a glorious link

20 Apr

WEEK  FIFTEEN – (april 13 – 19)

Disaster on the feathering front. I have run out of Posca pens and so has every store vaguely close to me. I have ordered online but they won’t be with me until next week.
I could have rung around/driven around but I figured that my time will be better spent prepping for when I do finish all these Laminex samples in the next two to three weeks.
Time now to work on the link between Laminex feathers and doilies – I know that there is a strong one but how do I articulate it?

Off to my book shelves and book piles – I have plenty of references but I’m pretty sure that the link I want is not in them. Jumping online also gives scant info on doilies except that I notice much research lists doilies as crocheted items with no mention of the embroidered  ‘table-mats’ that I know and appreciate.
Still, interesting leads come forth.
An Antimacassar, is an embroidered/ crocheted/ stitched piece that covers the head and often the arms of a chair. I knew that. What I didn’t know was that Macassar was a blokes’ gooey hair gel from the turn of the century.
Any cluey lass back then knew how to decoratively protect her chairs and save a load of cleaning – make a doily in disguise.
ANTI-Macassar is now a very self explanatory word. Lovely.

Not long after delving into this gooey substance, by way of a lovely Wiki line ….. a Jack the Ripper victim, Annie Chapman, “earned some income from crochet work, making antimacassars and selling flowers, supplemented by casual prostitution”….. YIKES….but following that curiously gruesome link started me on the right track.
It lead me to a Museums Victoria link to a little Greek side mat, circa 1950s, made for Irene Soumilas’ dowry. It wasn’t the doily that excited me, it was the handy ‘Tag’ section that awarded me the prize….
The Australian version of a hope chest.
They faded out of favour about the time Laminex was coming into fashion.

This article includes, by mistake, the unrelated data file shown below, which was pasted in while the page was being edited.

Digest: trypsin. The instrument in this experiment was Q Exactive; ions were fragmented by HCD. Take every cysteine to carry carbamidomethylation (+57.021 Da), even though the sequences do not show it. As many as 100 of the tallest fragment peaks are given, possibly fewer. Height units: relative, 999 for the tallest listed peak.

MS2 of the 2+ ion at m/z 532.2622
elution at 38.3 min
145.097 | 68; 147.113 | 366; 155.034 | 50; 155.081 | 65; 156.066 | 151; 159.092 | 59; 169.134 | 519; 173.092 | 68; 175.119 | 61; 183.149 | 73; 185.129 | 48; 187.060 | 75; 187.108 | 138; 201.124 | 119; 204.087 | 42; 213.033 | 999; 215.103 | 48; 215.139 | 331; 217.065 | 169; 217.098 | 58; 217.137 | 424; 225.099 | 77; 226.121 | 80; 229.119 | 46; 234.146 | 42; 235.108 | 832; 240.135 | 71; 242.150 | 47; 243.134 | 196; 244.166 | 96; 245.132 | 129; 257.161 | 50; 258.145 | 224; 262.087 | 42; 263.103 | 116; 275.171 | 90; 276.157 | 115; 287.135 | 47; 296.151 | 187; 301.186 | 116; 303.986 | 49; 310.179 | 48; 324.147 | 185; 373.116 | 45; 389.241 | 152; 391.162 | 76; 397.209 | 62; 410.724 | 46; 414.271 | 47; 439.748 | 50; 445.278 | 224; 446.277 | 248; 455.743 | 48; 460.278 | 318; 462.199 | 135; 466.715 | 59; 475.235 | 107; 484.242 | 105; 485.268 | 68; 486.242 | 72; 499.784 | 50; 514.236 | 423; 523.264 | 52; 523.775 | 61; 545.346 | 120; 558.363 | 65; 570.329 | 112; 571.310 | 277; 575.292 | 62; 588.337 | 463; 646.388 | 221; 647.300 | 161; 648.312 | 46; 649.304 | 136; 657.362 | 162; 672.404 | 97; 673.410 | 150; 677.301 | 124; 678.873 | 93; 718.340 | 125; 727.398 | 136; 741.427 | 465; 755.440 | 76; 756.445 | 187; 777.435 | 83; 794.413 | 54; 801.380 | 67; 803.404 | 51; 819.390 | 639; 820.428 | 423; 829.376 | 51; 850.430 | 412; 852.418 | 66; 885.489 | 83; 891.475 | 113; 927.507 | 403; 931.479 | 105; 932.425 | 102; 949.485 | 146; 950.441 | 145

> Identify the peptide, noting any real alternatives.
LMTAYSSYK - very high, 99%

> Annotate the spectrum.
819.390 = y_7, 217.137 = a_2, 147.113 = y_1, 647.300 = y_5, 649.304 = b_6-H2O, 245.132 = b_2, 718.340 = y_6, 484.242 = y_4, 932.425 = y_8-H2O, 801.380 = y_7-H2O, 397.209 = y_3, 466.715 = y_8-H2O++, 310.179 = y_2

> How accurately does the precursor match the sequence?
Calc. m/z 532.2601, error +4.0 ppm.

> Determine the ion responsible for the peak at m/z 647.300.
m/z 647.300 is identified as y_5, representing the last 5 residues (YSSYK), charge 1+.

My mums glory box was, to me, a beautiful, exotic and mysterious item.
The varnished two-doored little cabinet was carved and it had a lockable ‘secret’ top compartment accessed by lifting the lid.
There is also the ‘idea’ of a Glory Box and its contents, often hand-worked – not something that my generation needed to consider.

There was also the incongruity of this old-fashioned piece of furniture amongst the more modern taste of my parents.
Our interiors were undoubtedly moulded by my father the builder. We lived with open spaces, clean lines, lots of teak and natural colours.
Mum’s taste was a mix of what she grew up with and inherited, by then of course considered old fashioned, and a modern, easy care aesthetic. She was sporty and social gal and didn’t aim to excel at the domestic duties. There was no constant frou-frouing or even moving things around. Where it was put it stayed….forever.

In Warncliffe Road, basically my primary school days, the ‘glory box’ was in my brothers’ bedroom.
At Carlsberg Road, in my high school days, it was in dad’s ‘cubby’, (his backyard office), where it co-incidently held the precious Laminex samples!

Finally I have THE link and the elements are coming together.
This really is feathering the nest….and to think that Jack the Ripper got me there.

With a bit more vigour now I also worked on, and completed, the conversion of Pencilz and Planez now both on Patternspot. Another two down..and another two up.

pencilz planezAnd my half-hearted progress downstairs with machine-stitched feathers on paint chips was combined on and off with sorting some laminex ‘doilies’.

making sense of the samples


I am pining for those Posca’s.

Jan Mullen

B. Ed. Art/Craft (Textiles/Sculpture) Living in Perth, Western Australia Artist, Fabric Designer, Author, Teacher, Mentor.